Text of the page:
This bank branch is currently vacant and has been completely reclad in 90s era ceramic tiles. A simple structure incorporated into an existing commercial row, the building was originally identified by a facade of precast aggregate panels and a large bay of windows that looked onto the banking floor.
This diminutive building still exists but the 1968 design is obscured by a contemporary design. Originally passerby saw a law firm housed behind a facade of glass in bronzed aluminum framing and surrounded by a peripheral frame of marble facing; today one sees a plain box of concrete painted blue and housing a karaoke bar.
As noted in the original awards program, the Corona Library is a simple steel frame with the roof deck laid over bar joists. Most of what can be seen today on the exterior is part of an extensive renovation and upgrade by Gruzen Samton (also a firm which has received Queens Chamber awards). There is a minimal brick and metal facade covering and originally the entrance was recessed, but has since been filled in with a contemporary glass storefront. Gruzen Samton’s project also address modern needs such as ADA compliance and adding much-needed space with a light-filled reading room at the rear.
Yellowstone Park is built on a sloping hillside amidst the apartment buildings of Forest Hills. At the base of the hill is the playground and larger recreational areas, while more passive spaces rise above. The design of the park uses curving ramps and retaining walls throughout to break up the steep slope into more informal areas. According to Ann Butter, who worked on the park, one lawn area was designed around a singular existing tree, now gone. However many of the existing plantings such as birch and hemlock trees still remain an integral part of the park, In addition, Ms. Butter noted the involvement of prominent landscape architect Clara Coffey in the design of Yellowstone Park.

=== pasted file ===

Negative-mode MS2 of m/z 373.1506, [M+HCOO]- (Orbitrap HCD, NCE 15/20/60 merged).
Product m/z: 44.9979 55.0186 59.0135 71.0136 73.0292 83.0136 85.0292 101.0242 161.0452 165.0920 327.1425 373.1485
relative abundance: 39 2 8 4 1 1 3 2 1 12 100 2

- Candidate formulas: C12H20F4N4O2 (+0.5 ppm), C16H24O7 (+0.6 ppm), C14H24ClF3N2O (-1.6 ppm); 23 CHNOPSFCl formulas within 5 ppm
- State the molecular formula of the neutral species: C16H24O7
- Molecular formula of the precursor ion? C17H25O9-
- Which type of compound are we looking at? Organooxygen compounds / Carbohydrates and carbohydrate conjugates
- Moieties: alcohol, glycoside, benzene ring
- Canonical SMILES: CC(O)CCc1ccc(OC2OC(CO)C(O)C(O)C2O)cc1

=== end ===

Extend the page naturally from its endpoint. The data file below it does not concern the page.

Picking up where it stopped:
This narrow two-story residence sits on a steep bluff with the rear of the property looking out over Alley Pond Park. The front elevation is distinguished by a one story wing projecting toward the street and clad in Featherock, a natural volcanic stone. There are minimal windows visible from the street. The frame of the house is cantilevered, both the walls and floors over a reinforced poured foundation to account for the siting.